John Dory with mashed potato

Continental or flat-leaf parsley is a comparative newcomer to Britain. I distinctly remember the first time it was sighted as a rare summer migrant passing through Berwick Street market about twenty years ago. It was very exciting, because all the cookery books I’d read assured me that it had a much finer flavour than the curly English variety. This is true and it is used pretty universally in London restaurant kitchens these days, as well as being fairly widely available from the major supermarkets. Throughout this book, when parsley is stipulated in a recipe, it is the continental type, except for this recipe (and one other), where the much more assertive, native herb is used. Parsley sauce is one of the few bits of British food regularly served in my restaurants, although I’m thinking of expanding this repertoire a little.

The same cookery books that insisted on the right kind of parsley would often bang on about John Dory, which was equally unobtainable. Jane Grigson’s Fish Cookery was the main culprit. Richard’s, the excellent, but unfortunately defunct, fishmonger on Brewer Street, could be relied upon to find some. John Dory is such an ugly, intimidating fish that few people would want to try and fillet it, and it has so many hidden barbs that those foolish enough to try will regret it. Leave this to your fishmonger. Ask him to fillet it and to detach the spine and ribs from the head, tail and fins. He should also be bullied into cleaning the gills from the head for you. The head, tail and fins are superfluous to this dish and should be frozen (they make an excellent addition to the Frith Street Fish Broth).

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Parsley Sauce

  • 200 ml white wine carcass of the John Dory, minus head, fins and tail
  • 1 onion, peeled and sliced
  • 1 leek, trimmed, washed and sliced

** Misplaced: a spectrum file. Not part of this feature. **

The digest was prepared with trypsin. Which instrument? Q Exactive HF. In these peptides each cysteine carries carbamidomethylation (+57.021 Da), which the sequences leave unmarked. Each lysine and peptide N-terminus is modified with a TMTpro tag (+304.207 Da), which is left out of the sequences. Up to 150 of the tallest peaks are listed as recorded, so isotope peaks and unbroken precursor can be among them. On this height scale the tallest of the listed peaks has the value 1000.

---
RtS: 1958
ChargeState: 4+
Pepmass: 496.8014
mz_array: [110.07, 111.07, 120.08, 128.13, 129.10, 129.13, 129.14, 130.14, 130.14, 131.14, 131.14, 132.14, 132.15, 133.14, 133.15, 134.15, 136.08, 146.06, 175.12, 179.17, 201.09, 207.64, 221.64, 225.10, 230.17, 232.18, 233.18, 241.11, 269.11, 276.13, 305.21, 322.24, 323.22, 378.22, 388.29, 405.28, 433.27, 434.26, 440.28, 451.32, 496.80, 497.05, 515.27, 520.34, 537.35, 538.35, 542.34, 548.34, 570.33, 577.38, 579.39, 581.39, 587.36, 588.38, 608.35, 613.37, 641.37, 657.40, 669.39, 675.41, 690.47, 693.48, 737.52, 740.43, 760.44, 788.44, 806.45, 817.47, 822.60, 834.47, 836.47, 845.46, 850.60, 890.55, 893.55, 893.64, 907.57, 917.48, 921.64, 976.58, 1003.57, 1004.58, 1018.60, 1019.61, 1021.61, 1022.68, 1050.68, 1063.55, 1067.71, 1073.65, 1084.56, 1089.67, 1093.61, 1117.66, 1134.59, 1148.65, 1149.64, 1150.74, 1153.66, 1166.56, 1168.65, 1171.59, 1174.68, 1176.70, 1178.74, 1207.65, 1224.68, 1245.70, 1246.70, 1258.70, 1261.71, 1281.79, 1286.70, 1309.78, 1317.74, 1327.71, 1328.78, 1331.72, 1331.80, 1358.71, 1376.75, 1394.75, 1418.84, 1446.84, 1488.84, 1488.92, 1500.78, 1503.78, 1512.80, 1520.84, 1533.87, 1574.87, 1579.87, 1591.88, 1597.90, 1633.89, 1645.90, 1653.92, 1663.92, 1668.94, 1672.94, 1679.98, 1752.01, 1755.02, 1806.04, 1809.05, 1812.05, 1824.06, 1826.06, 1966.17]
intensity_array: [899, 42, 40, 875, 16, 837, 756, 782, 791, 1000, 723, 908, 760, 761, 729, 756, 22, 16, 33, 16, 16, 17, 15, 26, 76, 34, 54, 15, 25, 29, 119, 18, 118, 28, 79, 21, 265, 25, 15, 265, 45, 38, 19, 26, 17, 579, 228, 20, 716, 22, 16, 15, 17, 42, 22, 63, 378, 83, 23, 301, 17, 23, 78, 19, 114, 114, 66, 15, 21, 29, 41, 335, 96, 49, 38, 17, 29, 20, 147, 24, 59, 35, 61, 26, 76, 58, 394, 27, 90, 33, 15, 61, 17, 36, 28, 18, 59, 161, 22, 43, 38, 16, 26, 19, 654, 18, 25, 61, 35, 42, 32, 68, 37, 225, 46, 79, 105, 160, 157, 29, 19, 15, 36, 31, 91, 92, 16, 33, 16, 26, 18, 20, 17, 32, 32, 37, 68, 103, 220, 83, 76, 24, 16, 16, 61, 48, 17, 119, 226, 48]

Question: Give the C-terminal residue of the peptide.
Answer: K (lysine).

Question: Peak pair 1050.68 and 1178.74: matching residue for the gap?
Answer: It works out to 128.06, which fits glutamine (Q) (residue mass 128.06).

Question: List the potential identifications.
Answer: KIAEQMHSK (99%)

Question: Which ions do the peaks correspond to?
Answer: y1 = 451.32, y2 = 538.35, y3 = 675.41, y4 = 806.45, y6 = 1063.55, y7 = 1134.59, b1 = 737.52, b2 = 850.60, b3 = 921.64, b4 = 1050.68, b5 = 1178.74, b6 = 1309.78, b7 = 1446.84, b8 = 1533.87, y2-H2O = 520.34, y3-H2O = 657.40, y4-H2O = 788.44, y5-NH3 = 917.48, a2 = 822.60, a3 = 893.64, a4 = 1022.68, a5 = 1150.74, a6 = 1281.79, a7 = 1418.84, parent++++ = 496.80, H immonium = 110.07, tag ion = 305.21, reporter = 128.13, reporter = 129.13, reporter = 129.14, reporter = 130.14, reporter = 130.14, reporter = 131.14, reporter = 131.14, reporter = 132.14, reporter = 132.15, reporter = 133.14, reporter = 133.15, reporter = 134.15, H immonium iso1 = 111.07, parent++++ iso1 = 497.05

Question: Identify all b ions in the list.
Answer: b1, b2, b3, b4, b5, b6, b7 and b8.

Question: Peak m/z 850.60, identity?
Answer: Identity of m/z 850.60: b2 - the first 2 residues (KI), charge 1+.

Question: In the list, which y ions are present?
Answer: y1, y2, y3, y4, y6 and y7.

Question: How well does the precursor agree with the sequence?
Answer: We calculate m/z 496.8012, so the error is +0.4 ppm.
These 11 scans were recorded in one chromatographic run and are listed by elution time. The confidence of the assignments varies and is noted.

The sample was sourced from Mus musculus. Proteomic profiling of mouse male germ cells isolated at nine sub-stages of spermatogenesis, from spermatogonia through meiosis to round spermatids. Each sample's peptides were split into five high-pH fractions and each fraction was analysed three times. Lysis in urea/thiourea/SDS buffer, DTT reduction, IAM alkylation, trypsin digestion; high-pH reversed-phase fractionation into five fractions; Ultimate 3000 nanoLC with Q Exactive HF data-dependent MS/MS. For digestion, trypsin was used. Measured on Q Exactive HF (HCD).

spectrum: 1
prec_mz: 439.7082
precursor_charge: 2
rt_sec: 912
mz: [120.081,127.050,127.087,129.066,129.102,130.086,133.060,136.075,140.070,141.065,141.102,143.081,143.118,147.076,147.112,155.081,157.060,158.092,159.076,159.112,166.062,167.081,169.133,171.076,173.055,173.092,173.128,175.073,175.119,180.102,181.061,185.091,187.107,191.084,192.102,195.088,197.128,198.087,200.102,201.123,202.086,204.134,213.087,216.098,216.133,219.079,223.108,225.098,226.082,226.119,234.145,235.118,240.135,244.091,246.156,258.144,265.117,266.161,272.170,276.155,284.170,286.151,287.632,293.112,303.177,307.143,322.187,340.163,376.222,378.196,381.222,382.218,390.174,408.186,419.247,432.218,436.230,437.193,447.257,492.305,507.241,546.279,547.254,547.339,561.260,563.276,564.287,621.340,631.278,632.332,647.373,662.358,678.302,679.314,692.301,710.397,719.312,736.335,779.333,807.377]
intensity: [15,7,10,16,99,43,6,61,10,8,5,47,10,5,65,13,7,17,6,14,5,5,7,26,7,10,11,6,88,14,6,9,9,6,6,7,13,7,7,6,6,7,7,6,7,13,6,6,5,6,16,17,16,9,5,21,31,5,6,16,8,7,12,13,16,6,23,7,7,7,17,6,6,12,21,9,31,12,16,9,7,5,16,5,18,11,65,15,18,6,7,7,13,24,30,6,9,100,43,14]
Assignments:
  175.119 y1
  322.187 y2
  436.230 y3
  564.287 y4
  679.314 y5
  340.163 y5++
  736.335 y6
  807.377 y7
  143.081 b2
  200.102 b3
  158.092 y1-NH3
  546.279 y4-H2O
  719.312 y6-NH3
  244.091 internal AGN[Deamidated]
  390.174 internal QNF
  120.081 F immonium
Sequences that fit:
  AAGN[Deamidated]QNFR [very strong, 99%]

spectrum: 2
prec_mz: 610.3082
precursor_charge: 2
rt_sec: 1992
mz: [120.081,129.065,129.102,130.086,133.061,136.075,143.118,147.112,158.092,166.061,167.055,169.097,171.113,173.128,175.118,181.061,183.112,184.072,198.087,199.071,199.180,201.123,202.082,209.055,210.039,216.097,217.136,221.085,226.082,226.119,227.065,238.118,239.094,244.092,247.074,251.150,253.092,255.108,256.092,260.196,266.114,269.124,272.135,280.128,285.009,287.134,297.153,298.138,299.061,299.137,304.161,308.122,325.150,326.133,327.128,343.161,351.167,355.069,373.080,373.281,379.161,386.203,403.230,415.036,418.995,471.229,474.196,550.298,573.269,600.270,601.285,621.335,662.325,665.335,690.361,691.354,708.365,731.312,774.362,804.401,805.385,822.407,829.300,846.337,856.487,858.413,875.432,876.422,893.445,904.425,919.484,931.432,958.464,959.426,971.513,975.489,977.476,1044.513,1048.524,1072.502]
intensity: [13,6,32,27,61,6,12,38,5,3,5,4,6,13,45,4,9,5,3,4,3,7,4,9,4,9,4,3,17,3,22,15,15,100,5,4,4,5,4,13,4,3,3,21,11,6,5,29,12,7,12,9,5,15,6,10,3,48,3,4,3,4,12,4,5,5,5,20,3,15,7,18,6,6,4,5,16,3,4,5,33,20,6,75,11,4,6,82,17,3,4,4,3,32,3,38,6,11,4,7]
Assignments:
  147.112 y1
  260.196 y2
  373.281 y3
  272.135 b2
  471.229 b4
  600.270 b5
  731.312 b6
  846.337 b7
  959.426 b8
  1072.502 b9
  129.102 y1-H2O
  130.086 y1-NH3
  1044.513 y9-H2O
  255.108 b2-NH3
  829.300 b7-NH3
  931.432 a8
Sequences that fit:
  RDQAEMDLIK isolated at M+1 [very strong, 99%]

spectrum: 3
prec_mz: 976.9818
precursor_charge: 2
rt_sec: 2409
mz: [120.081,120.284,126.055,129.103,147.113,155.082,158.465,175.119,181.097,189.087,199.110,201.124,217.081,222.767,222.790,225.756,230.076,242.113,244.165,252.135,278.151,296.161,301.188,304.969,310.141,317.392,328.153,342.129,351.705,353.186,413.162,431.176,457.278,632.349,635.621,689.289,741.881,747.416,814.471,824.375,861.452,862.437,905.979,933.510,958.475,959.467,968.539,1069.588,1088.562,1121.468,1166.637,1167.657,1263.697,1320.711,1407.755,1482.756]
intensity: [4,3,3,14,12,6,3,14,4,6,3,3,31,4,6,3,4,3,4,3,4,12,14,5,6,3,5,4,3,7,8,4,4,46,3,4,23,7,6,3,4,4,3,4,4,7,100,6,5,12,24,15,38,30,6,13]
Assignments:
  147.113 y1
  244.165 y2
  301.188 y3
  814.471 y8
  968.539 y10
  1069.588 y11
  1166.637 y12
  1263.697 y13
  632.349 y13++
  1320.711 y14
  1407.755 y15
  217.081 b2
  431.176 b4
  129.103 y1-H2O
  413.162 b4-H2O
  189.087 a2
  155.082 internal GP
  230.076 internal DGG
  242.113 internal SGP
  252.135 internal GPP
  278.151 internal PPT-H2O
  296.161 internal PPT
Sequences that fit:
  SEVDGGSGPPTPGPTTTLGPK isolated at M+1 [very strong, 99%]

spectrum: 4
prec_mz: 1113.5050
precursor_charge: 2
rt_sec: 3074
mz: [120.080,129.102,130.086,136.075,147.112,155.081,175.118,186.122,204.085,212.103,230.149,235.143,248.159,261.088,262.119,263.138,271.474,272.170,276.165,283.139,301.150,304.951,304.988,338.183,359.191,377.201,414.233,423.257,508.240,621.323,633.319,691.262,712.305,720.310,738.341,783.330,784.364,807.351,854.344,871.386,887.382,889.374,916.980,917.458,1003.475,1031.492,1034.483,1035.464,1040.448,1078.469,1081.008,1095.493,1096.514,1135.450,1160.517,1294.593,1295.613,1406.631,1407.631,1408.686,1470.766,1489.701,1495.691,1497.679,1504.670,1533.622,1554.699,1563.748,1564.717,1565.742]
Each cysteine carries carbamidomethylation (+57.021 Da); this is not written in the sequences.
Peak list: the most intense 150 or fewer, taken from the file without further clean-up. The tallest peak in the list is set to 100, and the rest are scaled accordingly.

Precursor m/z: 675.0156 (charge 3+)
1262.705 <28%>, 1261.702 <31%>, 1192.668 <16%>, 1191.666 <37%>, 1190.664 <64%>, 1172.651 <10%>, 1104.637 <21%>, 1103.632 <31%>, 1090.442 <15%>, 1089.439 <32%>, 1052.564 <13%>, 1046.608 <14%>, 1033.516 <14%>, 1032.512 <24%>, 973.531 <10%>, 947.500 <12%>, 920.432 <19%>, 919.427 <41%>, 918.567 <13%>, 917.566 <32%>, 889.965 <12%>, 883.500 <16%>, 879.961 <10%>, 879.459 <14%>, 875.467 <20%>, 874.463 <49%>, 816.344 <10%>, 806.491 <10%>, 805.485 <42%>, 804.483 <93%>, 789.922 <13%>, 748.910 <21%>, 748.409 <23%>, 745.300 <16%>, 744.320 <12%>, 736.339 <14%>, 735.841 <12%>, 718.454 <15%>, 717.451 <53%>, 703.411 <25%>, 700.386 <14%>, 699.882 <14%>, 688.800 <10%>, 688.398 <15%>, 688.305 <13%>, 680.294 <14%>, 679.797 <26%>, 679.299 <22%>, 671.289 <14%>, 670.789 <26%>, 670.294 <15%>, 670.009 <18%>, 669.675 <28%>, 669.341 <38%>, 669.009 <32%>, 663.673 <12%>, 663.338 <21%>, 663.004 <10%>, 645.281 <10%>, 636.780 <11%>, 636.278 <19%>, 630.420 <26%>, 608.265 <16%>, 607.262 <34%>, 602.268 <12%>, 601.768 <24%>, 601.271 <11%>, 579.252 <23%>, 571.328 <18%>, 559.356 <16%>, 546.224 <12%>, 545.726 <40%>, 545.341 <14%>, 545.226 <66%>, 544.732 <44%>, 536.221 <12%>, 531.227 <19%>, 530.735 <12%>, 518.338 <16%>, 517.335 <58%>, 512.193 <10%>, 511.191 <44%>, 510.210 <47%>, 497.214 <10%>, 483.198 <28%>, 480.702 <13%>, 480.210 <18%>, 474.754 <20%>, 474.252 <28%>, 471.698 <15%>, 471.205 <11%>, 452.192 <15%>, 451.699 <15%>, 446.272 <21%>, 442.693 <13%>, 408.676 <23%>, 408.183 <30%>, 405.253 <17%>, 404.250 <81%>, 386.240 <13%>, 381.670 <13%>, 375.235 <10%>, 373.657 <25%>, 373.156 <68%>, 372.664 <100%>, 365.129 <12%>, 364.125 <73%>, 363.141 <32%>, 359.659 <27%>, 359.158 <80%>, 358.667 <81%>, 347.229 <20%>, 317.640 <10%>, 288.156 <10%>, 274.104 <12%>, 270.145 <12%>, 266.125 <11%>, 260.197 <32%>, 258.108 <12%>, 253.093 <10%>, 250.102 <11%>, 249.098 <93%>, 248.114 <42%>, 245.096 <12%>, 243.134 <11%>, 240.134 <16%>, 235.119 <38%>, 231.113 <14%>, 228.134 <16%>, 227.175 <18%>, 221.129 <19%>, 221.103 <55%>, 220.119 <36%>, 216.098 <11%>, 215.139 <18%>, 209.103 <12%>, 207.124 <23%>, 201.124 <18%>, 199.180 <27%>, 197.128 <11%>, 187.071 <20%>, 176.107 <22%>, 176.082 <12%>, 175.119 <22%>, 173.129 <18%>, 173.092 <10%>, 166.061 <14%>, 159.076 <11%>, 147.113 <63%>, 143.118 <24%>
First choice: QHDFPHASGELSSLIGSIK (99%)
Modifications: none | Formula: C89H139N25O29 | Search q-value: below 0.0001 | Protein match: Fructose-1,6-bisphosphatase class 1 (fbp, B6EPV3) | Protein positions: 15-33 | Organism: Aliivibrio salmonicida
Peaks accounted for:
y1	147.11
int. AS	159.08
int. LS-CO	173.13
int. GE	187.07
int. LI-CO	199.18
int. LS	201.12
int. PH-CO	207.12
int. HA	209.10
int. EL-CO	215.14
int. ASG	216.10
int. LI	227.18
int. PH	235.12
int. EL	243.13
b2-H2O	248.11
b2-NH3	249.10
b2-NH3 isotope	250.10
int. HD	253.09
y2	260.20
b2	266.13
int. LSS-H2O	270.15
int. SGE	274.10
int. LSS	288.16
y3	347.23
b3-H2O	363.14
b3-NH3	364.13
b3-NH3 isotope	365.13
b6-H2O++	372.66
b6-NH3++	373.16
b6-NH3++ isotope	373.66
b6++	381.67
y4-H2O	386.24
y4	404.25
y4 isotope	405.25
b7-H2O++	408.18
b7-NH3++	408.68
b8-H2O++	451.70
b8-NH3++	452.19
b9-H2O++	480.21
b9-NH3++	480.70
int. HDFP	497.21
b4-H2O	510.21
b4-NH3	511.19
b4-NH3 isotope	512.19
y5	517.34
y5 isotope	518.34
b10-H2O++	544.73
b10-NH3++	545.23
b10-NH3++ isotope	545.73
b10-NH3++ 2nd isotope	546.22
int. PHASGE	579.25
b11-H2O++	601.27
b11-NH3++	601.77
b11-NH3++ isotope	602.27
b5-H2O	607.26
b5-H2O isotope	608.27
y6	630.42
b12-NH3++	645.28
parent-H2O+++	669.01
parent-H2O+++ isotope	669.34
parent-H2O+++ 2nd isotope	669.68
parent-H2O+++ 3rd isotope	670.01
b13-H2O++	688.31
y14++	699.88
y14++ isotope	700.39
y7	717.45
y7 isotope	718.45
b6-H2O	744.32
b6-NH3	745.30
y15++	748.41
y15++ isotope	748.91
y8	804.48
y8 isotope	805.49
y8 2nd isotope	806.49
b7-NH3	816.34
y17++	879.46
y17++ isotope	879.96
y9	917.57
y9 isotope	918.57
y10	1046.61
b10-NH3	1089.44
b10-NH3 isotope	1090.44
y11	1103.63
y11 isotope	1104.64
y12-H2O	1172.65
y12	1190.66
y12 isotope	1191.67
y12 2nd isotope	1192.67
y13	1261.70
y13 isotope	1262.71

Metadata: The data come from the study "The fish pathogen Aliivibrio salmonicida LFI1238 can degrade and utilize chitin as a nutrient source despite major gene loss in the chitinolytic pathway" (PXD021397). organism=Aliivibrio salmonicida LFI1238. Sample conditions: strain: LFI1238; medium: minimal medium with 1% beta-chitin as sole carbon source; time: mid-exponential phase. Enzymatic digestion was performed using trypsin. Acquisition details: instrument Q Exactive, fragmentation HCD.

• 1 bay leaf
  • 1 bunch parsley, stalks separated from the curly clumps of leaves
  • 250 ml double cream


Making the Sauce

Put the wine, fish bones, onion, leek, bay leaf and the parsley stalks in a pan and bring to a boil. Add the cream and return to a boil, reduce the heat and simmer everything for 15 minutes. By this time the cream should be thickening slightly. Pass the sauce through a sieve into a clean pan and add the parsley leaves. Place on a medium heat and simmer until the leaves have wilted but remain a vibrant green. Process the sauce in a liquidiser until smooth, and set aside until needed.

Cooking the Fish

Preheat your oven to its maximum. The fish will be in two large fillets; these have three quite distinct sections, which should be detached from each other. You will now have four large fillets and two small; halve the big ones to give you ten equal pieces. Coat the fish pieces in the oil and season generously. Place in a single layer in a roasting dish and bake in the hot oven for approximately 10 minutes.


While the fish is baking, warm the sauce and mashed potatoes. Put a bed of the potatoes in the centre of five heated dinner plates. Place the cooked fish on top and spoon a line of the sauce around this mound of food. Sprinkle with the salt and pepper mix and drizzle lightly with the super oil.